He continues by saying “Perhaps it makes sense to count things where the counting tells us how to do better next time. And to count things that let us know how much risk we can take next time. But it makes no sense at all to count things over which we have no control, and which teach us nothing about the future.”
This article reminded me of a former client who ran his center out of his check book. If he had enough money in his checkbook by the end of May to get him through the summer with some left over, well, he was feeling happy.
Unfortunately, he didn’t count anything else. Oh yes, he did count his weekly payroll and annual inventory, but I really never found out what he did with those numbers or how he acted upon them. Here’s what he didn’t count for the week:
- Not lineage per lane
- Not average price per game by market segment
- Not revenue per game (all revenue, not just bowling revenue divided by the number of total paid games)
- Not revenue per square foot
- Not food or beverage sales per game
- Not number of stops
- Not parts inventory
- Not shoe rental to open play ratios
- Not payroll as a percentage of weekly sales
- Not food costs as a percentage of weekly sales
- No arcade cost of sales
- Plus a few others…
No doubt there are other metrics that many of you use, but my question has always been, how do you act upon it? If you only get a monthly P&L; by the time you can act on your (I.e.) food cost, you’re already 4 to 6 weeks behind fixing it.
Therefore, I suggest that if you aren’t already doing it, please generate a weekly “flash report” with the above-mentioned metrics… compared to last year same week.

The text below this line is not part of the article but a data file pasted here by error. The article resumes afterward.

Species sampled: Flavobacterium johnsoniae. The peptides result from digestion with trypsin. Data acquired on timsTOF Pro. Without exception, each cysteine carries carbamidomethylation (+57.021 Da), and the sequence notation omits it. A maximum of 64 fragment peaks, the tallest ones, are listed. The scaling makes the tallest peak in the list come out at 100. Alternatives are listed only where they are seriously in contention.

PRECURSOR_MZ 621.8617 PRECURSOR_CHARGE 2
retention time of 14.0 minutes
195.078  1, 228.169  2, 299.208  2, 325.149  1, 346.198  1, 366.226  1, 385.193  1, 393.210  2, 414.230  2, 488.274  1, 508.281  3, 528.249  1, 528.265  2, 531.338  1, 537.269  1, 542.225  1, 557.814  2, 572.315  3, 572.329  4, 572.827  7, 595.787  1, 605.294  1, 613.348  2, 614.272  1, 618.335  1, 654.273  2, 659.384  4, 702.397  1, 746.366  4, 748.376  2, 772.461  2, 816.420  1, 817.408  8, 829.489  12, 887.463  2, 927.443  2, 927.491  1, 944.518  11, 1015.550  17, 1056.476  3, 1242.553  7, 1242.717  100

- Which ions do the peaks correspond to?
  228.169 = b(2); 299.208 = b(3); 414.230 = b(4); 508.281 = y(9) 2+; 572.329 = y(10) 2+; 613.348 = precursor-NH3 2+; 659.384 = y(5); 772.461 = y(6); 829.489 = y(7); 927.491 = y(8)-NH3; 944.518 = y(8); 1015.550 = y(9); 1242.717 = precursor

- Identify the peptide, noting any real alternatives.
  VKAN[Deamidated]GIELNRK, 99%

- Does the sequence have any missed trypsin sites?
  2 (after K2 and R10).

There is a normal range where each of these should be trading. You may be on the higher end of the spectrum or the lower end of the spectrum. For example, if your food costs are running 40% or higher, your center is on the higher end of the spectrum and you have a problem or three problems
- Your prices may be too low, especially with the acceleration of costs in the last six months. Have you adjusted your prices or increased the price of your food and bowling specials?
- You may have a partner who is not ringing up cash sales. Hope not!
- Your food may be going out the back door with one of your employees. Hope not!
I mention all these things because looking at a dozen metrics and knowing what they mean can sometimes increase your bottom line 10% to 30% or more and I have seen it happen.
So, measure what’s important and what you can control and then take action to fix it.
You might just feel more of it in your checkbook.